Radar Recollections - A Bournemouth University / CHiDE / HLF project


Wht Worth Matravers - Daily Life at TRE Worth

Although 'Taffy' Bowen seemed unimpressed with the situation at Worth in May 1940, most of the others scientists who arrived soon settled in and seemed satisfied with their 'lot'. At least the site was purpose built for cutting edge radar research. The huts seemed spacious in comparison to the cramped premises at Dundee. The blast walls made the huts gloomy and there was always thick glutinous mud everywhere in winter. The main mode of transport between the 5 sites (and into Swanage) was the bicycle.

An aerial view of TRE Worth
An Aerial view of TRE Worth

Initially, work proceeded on a seven-day basis and the rest day was 'staggered' so that six sevenths of the staff were on duty at any given time. By 1941, Saturday became the rest day in order that staff were on duty on Sunday to participate in the 'Sunday Soviets'.
There were special church services held in Langton Church for the men after work on a Friday, once a month.

The influence of TRE grew steadily through the summer of 1940. Attentions were shifting away from purely defensive systems such as CH etc and more towards offensive needs. Hence, by 1942, some 25% of the work carried out here was for Bomber command.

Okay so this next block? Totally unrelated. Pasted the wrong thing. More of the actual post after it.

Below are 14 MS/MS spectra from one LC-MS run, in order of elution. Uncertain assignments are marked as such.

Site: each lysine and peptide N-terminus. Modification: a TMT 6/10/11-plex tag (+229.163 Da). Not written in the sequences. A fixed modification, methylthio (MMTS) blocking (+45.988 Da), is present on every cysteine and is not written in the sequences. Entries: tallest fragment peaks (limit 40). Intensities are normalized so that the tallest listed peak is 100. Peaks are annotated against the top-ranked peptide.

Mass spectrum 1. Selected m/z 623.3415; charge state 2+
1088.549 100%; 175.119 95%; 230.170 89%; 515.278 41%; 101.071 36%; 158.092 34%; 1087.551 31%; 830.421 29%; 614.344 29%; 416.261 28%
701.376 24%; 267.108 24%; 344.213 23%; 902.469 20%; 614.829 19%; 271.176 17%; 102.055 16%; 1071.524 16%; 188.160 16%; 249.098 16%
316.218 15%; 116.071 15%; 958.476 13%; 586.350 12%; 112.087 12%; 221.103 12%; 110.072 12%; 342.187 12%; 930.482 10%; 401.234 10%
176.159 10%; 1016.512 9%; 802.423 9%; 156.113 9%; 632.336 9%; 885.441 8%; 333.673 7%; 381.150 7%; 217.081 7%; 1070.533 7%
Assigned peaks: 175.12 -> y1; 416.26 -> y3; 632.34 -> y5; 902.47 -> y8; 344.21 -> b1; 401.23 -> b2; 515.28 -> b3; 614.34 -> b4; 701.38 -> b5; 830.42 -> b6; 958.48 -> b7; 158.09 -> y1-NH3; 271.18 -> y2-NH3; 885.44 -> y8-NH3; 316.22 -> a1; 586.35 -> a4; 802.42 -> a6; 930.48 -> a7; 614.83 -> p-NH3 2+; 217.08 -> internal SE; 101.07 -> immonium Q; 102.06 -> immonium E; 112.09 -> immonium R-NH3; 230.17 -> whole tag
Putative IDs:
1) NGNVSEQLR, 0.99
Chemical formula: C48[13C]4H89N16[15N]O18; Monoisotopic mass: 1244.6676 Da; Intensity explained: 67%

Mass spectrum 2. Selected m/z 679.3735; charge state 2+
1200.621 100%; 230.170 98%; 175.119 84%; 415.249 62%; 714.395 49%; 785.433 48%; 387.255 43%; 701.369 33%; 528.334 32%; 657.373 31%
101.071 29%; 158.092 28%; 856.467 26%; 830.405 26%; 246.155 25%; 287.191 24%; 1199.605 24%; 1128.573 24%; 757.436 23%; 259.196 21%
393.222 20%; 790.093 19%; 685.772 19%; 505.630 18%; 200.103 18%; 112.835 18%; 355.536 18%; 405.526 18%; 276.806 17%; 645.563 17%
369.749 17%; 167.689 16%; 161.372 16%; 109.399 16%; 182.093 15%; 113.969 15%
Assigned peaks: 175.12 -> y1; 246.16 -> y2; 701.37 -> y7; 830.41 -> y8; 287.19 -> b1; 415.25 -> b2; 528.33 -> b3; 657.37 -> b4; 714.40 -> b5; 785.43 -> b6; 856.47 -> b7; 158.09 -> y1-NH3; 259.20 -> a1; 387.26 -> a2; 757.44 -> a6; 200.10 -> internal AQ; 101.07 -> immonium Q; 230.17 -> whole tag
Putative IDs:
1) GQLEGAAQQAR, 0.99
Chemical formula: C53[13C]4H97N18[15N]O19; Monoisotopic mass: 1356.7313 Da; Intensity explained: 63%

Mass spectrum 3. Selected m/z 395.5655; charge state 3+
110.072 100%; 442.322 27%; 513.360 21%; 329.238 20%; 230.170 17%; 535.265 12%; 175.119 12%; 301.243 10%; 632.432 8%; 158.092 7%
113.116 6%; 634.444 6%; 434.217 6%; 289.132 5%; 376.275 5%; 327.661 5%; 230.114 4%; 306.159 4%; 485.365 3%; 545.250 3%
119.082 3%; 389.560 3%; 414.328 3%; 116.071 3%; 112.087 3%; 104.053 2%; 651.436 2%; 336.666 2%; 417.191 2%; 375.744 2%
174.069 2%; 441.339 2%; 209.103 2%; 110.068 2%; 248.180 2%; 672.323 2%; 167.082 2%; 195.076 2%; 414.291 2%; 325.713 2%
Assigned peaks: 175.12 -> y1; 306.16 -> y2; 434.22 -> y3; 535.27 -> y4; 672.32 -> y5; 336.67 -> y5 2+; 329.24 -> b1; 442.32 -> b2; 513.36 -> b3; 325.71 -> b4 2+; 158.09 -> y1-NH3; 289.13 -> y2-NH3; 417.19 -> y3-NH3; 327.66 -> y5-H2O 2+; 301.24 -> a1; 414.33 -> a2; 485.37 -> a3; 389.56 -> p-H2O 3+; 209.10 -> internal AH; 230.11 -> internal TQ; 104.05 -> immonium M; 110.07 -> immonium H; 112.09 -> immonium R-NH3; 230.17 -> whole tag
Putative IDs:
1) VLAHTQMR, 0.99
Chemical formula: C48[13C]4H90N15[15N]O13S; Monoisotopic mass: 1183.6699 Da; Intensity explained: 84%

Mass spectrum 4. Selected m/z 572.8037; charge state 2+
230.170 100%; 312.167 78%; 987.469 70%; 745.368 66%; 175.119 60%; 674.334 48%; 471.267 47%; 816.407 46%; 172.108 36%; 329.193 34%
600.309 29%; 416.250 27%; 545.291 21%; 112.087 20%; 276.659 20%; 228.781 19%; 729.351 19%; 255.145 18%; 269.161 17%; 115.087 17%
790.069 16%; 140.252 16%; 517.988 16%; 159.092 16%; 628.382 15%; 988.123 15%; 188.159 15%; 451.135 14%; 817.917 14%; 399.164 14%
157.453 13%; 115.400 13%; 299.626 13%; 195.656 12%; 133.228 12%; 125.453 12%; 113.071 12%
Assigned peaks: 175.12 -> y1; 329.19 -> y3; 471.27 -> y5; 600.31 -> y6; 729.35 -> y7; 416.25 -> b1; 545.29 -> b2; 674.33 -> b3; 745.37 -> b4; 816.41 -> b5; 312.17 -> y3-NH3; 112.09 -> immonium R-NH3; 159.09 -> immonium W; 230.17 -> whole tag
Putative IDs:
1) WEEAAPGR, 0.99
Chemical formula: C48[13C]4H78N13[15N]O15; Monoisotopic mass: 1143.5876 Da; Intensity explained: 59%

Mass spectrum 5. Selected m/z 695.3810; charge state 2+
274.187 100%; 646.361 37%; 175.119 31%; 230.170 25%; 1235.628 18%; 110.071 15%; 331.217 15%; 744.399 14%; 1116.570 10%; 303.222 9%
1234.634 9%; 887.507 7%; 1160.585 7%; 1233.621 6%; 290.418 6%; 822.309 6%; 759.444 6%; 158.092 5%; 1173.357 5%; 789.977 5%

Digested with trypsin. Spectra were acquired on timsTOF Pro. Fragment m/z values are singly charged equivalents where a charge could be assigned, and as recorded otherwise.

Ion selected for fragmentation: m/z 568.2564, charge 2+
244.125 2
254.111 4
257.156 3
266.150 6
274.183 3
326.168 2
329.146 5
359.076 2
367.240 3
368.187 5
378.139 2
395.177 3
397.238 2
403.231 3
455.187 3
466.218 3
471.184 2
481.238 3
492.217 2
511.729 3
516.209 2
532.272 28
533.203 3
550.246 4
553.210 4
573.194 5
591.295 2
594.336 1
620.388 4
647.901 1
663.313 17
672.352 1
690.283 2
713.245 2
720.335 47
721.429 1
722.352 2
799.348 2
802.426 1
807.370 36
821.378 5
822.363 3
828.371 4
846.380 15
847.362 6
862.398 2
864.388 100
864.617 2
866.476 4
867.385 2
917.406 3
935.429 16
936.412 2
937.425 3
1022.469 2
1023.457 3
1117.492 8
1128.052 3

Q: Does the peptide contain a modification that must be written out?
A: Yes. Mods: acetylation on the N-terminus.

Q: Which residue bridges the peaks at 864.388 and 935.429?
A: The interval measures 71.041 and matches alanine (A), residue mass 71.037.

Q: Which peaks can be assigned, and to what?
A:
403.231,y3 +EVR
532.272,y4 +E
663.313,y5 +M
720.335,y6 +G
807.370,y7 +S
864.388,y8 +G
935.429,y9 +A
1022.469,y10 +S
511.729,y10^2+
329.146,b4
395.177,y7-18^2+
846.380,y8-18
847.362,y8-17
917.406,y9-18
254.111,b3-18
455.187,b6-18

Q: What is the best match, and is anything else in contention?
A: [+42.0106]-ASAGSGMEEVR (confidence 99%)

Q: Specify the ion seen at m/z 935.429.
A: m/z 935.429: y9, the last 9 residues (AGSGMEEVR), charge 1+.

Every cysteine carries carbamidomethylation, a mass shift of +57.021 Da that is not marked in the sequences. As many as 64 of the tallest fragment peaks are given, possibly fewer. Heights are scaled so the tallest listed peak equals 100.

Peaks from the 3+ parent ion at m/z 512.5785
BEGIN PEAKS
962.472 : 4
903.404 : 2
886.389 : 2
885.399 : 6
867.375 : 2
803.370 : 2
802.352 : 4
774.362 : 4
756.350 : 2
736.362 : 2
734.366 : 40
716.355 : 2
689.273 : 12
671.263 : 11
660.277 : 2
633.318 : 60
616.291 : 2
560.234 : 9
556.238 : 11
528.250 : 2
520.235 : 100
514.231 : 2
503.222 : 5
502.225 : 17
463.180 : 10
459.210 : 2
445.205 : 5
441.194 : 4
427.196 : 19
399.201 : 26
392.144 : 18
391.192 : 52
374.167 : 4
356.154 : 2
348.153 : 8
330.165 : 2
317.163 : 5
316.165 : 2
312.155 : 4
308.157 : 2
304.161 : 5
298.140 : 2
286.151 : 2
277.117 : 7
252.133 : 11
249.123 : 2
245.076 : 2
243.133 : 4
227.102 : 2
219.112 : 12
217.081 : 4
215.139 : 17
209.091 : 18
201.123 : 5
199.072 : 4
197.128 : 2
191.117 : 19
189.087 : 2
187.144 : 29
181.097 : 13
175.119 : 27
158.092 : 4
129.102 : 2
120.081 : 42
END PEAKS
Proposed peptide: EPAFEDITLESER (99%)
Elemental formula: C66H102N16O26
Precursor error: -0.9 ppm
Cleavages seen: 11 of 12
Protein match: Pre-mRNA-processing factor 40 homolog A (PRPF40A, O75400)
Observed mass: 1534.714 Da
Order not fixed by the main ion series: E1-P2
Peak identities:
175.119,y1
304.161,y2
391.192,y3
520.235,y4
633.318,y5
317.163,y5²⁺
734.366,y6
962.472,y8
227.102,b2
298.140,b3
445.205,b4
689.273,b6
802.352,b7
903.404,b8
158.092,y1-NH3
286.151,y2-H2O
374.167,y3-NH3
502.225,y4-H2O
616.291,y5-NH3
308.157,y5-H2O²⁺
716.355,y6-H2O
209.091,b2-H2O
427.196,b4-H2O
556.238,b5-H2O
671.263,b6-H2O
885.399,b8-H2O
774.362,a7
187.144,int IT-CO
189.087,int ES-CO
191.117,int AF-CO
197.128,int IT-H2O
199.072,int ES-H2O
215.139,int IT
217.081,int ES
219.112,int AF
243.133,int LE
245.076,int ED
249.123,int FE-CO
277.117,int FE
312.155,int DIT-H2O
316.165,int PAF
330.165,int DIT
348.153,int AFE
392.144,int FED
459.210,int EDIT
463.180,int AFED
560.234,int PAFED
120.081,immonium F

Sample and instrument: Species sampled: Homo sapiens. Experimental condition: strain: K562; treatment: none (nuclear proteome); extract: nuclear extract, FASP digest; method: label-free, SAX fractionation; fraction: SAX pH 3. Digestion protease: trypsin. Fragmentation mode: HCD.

The arrival of the cavity Magnetron in July 1940 meant that work could forge ahead to produce operational 10 cm radar that could be used on land, on sea and in the air.

Bomb blast protection around a laboratory hut
A GCI Aerial Unit & Rig

The scientists were happy and productive at Worth and the results are apparent….the move to Malvern was not welcomed in the same way….either by the scientists or by the Malvern residents.

Link to "Achievements at Worth"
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G. E. Bacon
S. Ratcliffe(1)
S. Ratcliffe(2)
S. Ratcliffe(3)
A. I. Llewelyn
A. I. Llewelyn
A. E. Bennett